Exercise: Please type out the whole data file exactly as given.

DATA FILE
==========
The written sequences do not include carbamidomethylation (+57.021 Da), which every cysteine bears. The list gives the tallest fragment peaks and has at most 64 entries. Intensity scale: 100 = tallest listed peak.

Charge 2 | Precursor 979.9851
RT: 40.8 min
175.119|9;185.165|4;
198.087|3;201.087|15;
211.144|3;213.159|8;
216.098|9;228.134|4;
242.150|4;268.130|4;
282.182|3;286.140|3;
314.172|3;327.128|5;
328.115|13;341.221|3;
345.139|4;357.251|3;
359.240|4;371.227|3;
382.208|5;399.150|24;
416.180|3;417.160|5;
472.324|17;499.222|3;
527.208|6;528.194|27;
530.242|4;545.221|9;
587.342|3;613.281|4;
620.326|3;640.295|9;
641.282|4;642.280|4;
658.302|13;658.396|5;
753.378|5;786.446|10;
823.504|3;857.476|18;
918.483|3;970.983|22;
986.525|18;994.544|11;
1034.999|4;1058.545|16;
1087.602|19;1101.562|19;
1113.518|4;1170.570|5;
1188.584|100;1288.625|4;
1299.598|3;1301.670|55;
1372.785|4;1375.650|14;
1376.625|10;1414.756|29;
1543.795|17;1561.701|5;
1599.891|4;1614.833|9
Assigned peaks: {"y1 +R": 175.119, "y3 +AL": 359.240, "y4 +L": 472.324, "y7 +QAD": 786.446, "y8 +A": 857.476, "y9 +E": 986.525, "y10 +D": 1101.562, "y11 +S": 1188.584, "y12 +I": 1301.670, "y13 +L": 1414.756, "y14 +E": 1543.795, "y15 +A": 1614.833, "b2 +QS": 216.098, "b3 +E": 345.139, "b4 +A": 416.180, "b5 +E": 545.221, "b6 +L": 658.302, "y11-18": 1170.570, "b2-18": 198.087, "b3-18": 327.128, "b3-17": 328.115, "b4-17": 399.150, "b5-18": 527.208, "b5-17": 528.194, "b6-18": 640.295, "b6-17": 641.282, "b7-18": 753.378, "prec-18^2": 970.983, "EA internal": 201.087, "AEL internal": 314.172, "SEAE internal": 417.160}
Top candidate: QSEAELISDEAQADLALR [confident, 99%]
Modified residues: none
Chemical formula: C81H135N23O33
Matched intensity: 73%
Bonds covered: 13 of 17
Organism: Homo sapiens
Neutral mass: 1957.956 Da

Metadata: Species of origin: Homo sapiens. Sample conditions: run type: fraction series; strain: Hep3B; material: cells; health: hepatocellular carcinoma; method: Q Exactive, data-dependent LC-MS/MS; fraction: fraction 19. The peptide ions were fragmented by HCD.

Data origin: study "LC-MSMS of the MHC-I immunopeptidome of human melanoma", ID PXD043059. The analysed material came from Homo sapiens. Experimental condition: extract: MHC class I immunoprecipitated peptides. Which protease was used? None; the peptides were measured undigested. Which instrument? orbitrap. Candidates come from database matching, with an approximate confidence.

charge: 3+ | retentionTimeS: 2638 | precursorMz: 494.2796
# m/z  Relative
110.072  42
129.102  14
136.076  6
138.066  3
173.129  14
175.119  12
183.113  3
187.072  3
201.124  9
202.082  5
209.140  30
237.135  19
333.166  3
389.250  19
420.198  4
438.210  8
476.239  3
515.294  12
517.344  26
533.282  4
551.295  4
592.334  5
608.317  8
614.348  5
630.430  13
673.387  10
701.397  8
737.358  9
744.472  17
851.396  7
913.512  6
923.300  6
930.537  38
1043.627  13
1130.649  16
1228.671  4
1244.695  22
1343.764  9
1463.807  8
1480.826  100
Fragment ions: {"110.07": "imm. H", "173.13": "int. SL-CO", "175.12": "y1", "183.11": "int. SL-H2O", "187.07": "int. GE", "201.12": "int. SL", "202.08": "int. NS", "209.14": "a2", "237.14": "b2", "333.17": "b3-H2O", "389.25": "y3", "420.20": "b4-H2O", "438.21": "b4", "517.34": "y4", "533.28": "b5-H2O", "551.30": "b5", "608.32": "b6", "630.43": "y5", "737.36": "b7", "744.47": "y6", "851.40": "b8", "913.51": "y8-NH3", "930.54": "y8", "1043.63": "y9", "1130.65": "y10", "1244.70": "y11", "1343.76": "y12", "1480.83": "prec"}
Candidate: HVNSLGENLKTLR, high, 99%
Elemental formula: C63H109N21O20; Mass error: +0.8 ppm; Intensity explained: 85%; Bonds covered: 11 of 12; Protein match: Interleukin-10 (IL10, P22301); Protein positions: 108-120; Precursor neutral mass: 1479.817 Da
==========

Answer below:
The written sequences do not include carbamidomethylation (+57.021 Da), which every cysteine bears. The list gives the tallest fragment peaks and has at most 64 entries. Intensity scale: 100 = tallest listed peak.

Charge 2 | Precursor 979.9851
RT: 40.8 min
175.119|9;185.165|4;
198.087|3;201.087|15;
211.144|3;213.159|8;
216.098|9;228.134|4;
242.150|4;268.130|4;
282.182|3;286.140|3;
314.172|3;327.128|5;
328.115|13;341.221|3;
345.139|4;357.251|3;
359.240|4;371.227|3;
382.208|5;399.150|24;
416.180|3;417.160|5;
472.324|17;499.222|3;
527.208|6;528.194|27;
530.242|4;545.221|9;
587.342|3;613.281|4;
620.326|3;640.295|9;
641.282|4;642.280|4;
658.302|13;658.396|5;
753.378|5;786.446|10;
823.504|3;857.476|18;
918.483|3;970.983|22;
986.525|18;994.544|11;
1034.999|4;1058.545|16;
1087.602|19;1101.562|19;
1113.518|4;1170.570|5;
1188.584|100;1288.625|4;
1299.598|3;1301.670|55;
1372.785|4;1375.650|14;
1376.625|10;1414.756|29;
1543.795|17;1561.701|5;
1599.891|4;1614.833|9
Assigned peaks: {"y1 +R": 175.119, "y3 +AL": 359.240, "y4 +L": 472.324, "y7 +QAD": 786.446, "y8 +A": 857.476, "y9 +E": 986.525, "y10 +D": 1101.562, "y11 +S": 1188.584, "y12 +I": 1301.670, "y13 +L": 1414.756, "y14 +E": 1543.795, "y15 +A": 1614.833, "b2 +QS": 216.098, "b3 +E": 345.139, "b4 +A": 416.180, "b5 +E": 545.221, "b6 +L": 658.302, "y11-18": 1170.570, "b2-18": 198.087, "b3-18": 327.128, "b3-17": 328.115, "b4-17": 399.150, "b5-18": 527.208, "b5-17": 528.194, "b6-18": 640.295, "b6-17": 641.282, "b7-18": 753.378, "prec-18^2": 970.983, "EA internal": 201.087, "AEL internal": 314.172, "SEAE internal": 417.160}
Top candidate: QSEAELISDEAQADLALR [confident, 99%]
Modified residues: none
Chemical formula: C81H135N23O33
Matched intensity: 73%
Bonds covered: 13 of 17
Organism: Homo sapiens
Neutral mass: 1957.956 Da

Metadata: Species of origin: Homo sapiens. Sample conditions: run type: fraction series; strain: Hep3B; material: cells; health: hepatocellular carcinoma; method: Q Exactive, data-dependent LC-MS/MS; fraction: fraction 19. The peptide ions were fragmented by HCD.

Data origin: study "LC-MSMS of the MHC-I immunopeptidome of human melanoma", ID PXD043059. The analysed material came from Homo sapiens. Experimental condition: extract: MHC class I immunoprecipitated peptides. Which protease was used? None; the peptides were measured undigested. Which instrument? orbitrap. Candidates come from database matching, with an approximate confidence.

charge: 3+ | retentionTimeS: 2638 | precursorMz: 494.2796
# m/z  Relative
110.072  42
129.102  14
136.076  6
138.066  3
173.129  14
175.119  12
183.113  3
187.072  3
201.124  9
202.082  5
209.140  30
237.135  19
333.166  3
389.250  19
420.198  4
438.210  8
476.239  3
515.294  12
517.344  26
533.282  4
551.295  4
592.334  5
608.317  8
614.348  5
630.430  13
673.387  10
701.397  8
737.358  9
744.472  17
851.396  7
913.512  6
923.300  6
930.537  38
1043.627  13
1130.649  16
1228.671  4
1244.695  22
1343.764  9
1463.807  8
1480.826  100
Fragment ions: {"110.07": "imm. H", "173.13": "int. SL-CO", "175.12": "y1", "183.11": "int. SL-H2O", "187.07": "int. GE", "201.12": "int. SL", "202.08": "int. NS", "209.14": "a2", "237.14": "b2", "333.17": "b3-H2O", "389.25": "y3", "420.20": "b4-H2O", "438.21": "b4", "517.34": "y4", "533.28": "b5-H2O", "551.30": "b5", "608.32": "b6", "630.43": "y5", "737.36": "b7", "744.47": "y6", "851.40": "b8", "913.51": "y8-NH3", "930.54": "y8", "1043.63": "y9", "1130.65": "y10", "1244.70": "y11", "1343.76": "y12", "1480.83": "prec"}
Candidate: HVNSLGENLKTLR, high, 99%
Elemental formula: C63H109N21O20; Mass error: +0.8 ppm; Intensity explained: 85%; Bonds covered: 11 of 12; Protein match: Interleukin-10 (IL10, P22301); Protein positions: 108-120; Precursor neutral mass: 1479.817 Da